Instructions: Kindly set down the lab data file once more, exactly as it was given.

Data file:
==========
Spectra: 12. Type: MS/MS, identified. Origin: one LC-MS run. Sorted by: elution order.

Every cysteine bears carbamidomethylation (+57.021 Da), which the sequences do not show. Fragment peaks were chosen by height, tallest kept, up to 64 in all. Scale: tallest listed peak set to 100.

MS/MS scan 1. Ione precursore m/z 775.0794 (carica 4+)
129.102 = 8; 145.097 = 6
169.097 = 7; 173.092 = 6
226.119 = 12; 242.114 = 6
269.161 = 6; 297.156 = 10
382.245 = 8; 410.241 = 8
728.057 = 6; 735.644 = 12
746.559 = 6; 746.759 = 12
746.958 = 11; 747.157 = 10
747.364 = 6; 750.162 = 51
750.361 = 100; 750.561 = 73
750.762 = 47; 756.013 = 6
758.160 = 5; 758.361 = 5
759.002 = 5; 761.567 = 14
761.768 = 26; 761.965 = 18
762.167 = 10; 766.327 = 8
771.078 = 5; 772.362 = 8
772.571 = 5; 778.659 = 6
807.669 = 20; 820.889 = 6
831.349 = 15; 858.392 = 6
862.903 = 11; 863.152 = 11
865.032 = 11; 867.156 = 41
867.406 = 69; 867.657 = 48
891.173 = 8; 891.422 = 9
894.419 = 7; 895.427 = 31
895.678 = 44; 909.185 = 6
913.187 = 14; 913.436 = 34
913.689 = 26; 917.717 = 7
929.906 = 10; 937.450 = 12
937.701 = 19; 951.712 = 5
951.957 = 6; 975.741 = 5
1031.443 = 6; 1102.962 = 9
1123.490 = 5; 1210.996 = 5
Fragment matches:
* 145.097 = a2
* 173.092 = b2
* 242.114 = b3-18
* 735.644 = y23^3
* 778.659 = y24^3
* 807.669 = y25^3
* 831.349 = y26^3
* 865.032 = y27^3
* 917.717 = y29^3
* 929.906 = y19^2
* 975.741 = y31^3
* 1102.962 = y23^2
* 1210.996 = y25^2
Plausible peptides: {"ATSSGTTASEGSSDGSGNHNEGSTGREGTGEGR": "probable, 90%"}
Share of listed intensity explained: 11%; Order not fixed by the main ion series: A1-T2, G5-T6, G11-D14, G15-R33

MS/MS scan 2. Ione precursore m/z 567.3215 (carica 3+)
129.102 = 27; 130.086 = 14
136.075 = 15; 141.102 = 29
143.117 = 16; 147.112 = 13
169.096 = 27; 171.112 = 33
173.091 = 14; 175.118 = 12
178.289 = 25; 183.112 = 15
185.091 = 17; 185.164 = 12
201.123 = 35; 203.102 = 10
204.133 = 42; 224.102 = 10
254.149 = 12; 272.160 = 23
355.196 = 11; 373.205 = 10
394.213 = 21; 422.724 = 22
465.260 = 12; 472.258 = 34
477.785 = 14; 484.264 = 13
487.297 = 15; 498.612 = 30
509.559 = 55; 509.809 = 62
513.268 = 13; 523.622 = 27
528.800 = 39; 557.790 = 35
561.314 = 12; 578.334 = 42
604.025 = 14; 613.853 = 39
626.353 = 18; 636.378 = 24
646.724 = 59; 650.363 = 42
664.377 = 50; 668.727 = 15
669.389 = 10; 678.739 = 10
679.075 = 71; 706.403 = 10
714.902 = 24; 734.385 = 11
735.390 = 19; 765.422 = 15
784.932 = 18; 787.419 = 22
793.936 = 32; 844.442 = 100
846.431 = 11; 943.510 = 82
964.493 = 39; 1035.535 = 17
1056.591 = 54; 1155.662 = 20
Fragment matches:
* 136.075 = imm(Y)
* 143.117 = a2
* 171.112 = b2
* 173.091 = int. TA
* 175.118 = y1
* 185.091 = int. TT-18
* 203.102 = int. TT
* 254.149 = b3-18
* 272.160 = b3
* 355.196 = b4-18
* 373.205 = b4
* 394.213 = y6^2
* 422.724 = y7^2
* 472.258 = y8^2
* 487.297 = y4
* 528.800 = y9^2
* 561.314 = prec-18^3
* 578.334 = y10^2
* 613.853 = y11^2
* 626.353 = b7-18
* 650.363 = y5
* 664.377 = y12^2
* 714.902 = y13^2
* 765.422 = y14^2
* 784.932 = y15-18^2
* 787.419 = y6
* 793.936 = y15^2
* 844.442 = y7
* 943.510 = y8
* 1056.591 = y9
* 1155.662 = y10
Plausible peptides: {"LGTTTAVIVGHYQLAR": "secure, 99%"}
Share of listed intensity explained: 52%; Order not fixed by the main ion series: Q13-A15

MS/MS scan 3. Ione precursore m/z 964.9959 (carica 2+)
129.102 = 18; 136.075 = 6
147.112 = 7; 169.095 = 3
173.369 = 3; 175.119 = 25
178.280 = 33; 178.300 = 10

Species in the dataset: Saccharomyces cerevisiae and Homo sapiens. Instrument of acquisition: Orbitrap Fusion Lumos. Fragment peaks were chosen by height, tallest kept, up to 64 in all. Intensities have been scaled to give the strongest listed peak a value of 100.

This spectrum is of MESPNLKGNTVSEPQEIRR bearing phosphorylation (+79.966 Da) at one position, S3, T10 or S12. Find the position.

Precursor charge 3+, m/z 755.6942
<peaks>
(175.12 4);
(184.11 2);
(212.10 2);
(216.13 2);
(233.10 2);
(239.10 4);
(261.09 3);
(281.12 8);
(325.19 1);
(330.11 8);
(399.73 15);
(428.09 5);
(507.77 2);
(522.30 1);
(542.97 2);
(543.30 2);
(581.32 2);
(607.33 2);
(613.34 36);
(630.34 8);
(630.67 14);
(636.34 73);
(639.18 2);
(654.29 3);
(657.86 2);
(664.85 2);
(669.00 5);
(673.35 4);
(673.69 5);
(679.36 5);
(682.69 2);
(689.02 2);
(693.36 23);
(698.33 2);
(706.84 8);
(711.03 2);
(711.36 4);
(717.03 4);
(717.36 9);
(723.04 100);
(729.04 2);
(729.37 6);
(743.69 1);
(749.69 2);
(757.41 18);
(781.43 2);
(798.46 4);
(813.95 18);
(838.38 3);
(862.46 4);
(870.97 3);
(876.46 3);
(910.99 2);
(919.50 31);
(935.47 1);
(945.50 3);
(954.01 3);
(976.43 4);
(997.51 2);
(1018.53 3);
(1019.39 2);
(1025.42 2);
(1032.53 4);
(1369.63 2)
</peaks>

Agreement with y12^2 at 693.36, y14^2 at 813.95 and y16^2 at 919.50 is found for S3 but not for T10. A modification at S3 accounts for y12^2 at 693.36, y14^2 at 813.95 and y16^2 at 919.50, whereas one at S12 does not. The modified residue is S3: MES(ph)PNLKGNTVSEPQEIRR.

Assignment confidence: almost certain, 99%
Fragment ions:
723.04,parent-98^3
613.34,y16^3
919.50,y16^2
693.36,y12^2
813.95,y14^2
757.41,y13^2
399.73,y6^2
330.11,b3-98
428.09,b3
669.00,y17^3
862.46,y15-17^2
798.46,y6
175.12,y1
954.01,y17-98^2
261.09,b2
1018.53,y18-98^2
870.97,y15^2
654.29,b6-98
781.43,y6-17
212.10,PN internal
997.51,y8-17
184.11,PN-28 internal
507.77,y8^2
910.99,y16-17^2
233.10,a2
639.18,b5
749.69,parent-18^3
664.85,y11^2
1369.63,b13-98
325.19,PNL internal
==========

Spectra: 12. Type: MS/MS, identified. Origin: one LC-MS run. Sorted by: elution order.

Every cysteine bears carbamidomethylation (+57.021 Da), which the sequences do not show. Fragment peaks were chosen by height, tallest kept, up to 64 in all. Scale: tallest listed peak set to 100.

MS/MS scan 1. Ione precursore m/z 775.0794 (carica 4+)
129.102 = 8; 145.097 = 6
169.097 = 7; 173.092 = 6
226.119 = 12; 242.114 = 6
269.161 = 6; 297.156 = 10
382.245 = 8; 410.241 = 8
728.057 = 6; 735.644 = 12
746.559 = 6; 746.759 = 12
746.958 = 11; 747.157 = 10
747.364 = 6; 750.162 = 51
750.361 = 100; 750.561 = 73
750.762 = 47; 756.013 = 6
758.160 = 5; 758.361 = 5
759.002 = 5; 761.567 = 14
761.768 = 26; 761.965 = 18
762.167 = 10; 766.327 = 8
771.078 = 5; 772.362 = 8
772.571 = 5; 778.659 = 6
807.669 = 20; 820.889 = 6
831.349 = 15; 858.392 = 6
862.903 = 11; 863.152 = 11
865.032 = 11; 867.156 = 41
867.406 = 69; 867.657 = 48
891.173 = 8; 891.422 = 9
894.419 = 7; 895.427 = 31
895.678 = 44; 909.185 = 6
913.187 = 14; 913.436 = 34
913.689 = 26; 917.717 = 7
929.906 = 10; 937.450 = 12
937.701 = 19; 951.712 = 5
951.957 = 6; 975.741 = 5
1031.443 = 6; 1102.962 = 9
1123.490 = 5; 1210.996 = 5
Fragment matches:
* 145.097 = a2
* 173.092 = b2
* 242.114 = b3-18
* 735.644 = y23^3
* 778.659 = y24^3
* 807.669 = y25^3
* 831.349 = y26^3
* 865.032 = y27^3
* 917.717 = y29^3
* 929.906 = y19^2
* 975.741 = y31^3
* 1102.962 = y23^2
* 1210.996 = y25^2
Plausible peptides: {"ATSSGTTASEGSSDGSGNHNEGSTGREGTGEGR": "probable, 90%"}
Share of listed intensity explained: 11%; Order not fixed by the main ion series: A1-T2, G5-T6, G11-D14, G15-R33

MS/MS scan 2. Ione precursore m/z 567.3215 (carica 3+)
129.102 = 27; 130.086 = 14
136.075 = 15; 141.102 = 29
143.117 = 16; 147.112 = 13
169.096 = 27; 171.112 = 33
173.091 = 14; 175.118 = 12
178.289 = 25; 183.112 = 15
185.091 = 17; 185.164 = 12
201.123 = 35; 203.102 = 10
204.133 = 42; 224.102 = 10
254.149 = 12; 272.160 = 23
355.196 = 11; 373.205 = 10
394.213 = 21; 422.724 = 22
465.260 = 12; 472.258 = 34
477.785 = 14; 484.264 = 13
487.297 = 15; 498.612 = 30
509.559 = 55; 509.809 = 62
513.268 = 13; 523.622 = 27
528.800 = 39; 557.790 = 35
561.314 = 12; 578.334 = 42
604.025 = 14; 613.853 = 39
626.353 = 18; 636.378 = 24
646.724 = 59; 650.363 = 42
664.377 = 50; 668.727 = 15
669.389 = 10; 678.739 = 10
679.075 = 71; 706.403 = 10
714.902 = 24; 734.385 = 11
735.390 = 19; 765.422 = 15
784.932 = 18; 787.419 = 22
793.936 = 32; 844.442 = 100
846.431 = 11; 943.510 = 82
964.493 = 39; 1035.535 = 17
1056.591 = 54; 1155.662 = 20
Fragment matches:
* 136.075 = imm(Y)
* 143.117 = a2
* 171.112 = b2
* 173.091 = int. TA
* 175.118 = y1
* 185.091 = int. TT-18
* 203.102 = int. TT
* 254.149 = b3-18
* 272.160 = b3
* 355.196 = b4-18
* 373.205 = b4
* 394.213 = y6^2
* 422.724 = y7^2
* 472.258 = y8^2
* 487.297 = y4
* 528.800 = y9^2
* 561.314 = prec-18^3
* 578.334 = y10^2
* 613.853 = y11^2
* 626.353 = b7-18
* 650.363 = y5
* 664.377 = y12^2
* 714.902 = y13^2
* 765.422 = y14^2
* 784.932 = y15-18^2
* 787.419 = y6
* 793.936 = y15^2
* 844.442 = y7
* 943.510 = y8
* 1056.591 = y9
* 1155.662 = y10
Plausible peptides: {"LGTTTAVIVGHYQLAR": "secure, 99%"}
Share of listed intensity explained: 52%; Order not fixed by the main ion series: Q13-A15

MS/MS scan 3. Ione precursore m/z 964.9959 (carica 2+)
129.102 = 18; 136.075 = 6
147.112 = 7; 169.095 = 3
173.369 = 3; 175.119 = 25
178.280 = 33; 178.300 = 10

Species in the dataset: Saccharomyces cerevisiae and Homo sapiens. Instrument of acquisition: Orbitrap Fusion Lumos. Fragment peaks were chosen by height, tallest kept, up to 64 in all. Intensities have been scaled to give the strongest listed peak a value of 100.

This spectrum is of MESPNLKGNTVSEPQEIRR bearing phosphorylation (+79.966 Da) at one position, S3, T10 or S12. Find the position.

Precursor charge 3+, m/z 755.6942
<peaks>
(175.12 4);
(184.11 2);
(212.10 2);
(216.13 2);
(233.10 2);
(239.10 4);
(261.09 3);
(281.12 8);
(325.19 1);
(330.11 8);
(399.73 15);
(428.09 5);
(507.77 2);
(522.30 1);
(542.97 2);
(543.30 2);
(581.32 2);
(607.33 2);
(613.34 36);
(630.34 8);
(630.67 14);
(636.34 73);
(639.18 2);
(654.29 3);
(657.86 2);
(664.85 2);
(669.00 5);
(673.35 4);
(673.69 5);
(679.36 5);
(682.69 2);
(689.02 2);
(693.36 23);
(698.33 2);
(706.84 8);
(711.03 2);
(711.36 4);
(717.03 4);
(717.36 9);
(723.04 100);
(729.04 2);
(729.37 6);
(743.69 1);
(749.69 2);
(757.41 18);
(781.43 2);
(798.46 4);
(813.95 18);
(838.38 3);
(862.46 4);
(870.97 3);
(876.46 3);
(910.99 2);
(919.50 31);
(935.47 1);
(945.50 3);
(954.01 3);
(976.43 4);
(997.51 2);
(1018.53 3);
(1019.39 2);
(1025.42 2);
(1032.53 4);
(1369.63 2)
</peaks>

Agreement with y12^2 at 693.36, y14^2 at 813.95 and y16^2 at 919.50 is found for S3 but not for T10. A modification at S3 accounts for y12^2 at 693.36, y14^2 at 813.95 and y16^2 at 919.50, whereas one at S12 does not. The modified residue is S3: MES(ph)PNLKGNTVSEPQEIRR.

Assignment confidence: almost certain, 99%
Fragment ions:
723.04,parent-98^3
613.34,y16^3
919.50,y16^2
693.36,y12^2
813.95,y14^2
757.41,y13^2
399.73,y6^2
330.11,b3-98
428.09,b3
669.00,y17^3
862.46,y15-17^2
798.46,y6
175.12,y1
954.01,y17-98^2
261.09,b2
1018.53,y18-98^2
870.97,y15^2
654.29,b6-98
781.43,y6-17
212.10,PN internal
997.51,y8-17
184.11,PN-28 internal
507.77,y8^2
910.99,y16-17^2
233.10,a2
639.18,b5
749.69,parent-18^3
664.85,y11^2
1369.63,b13-98
325.19,PNL internal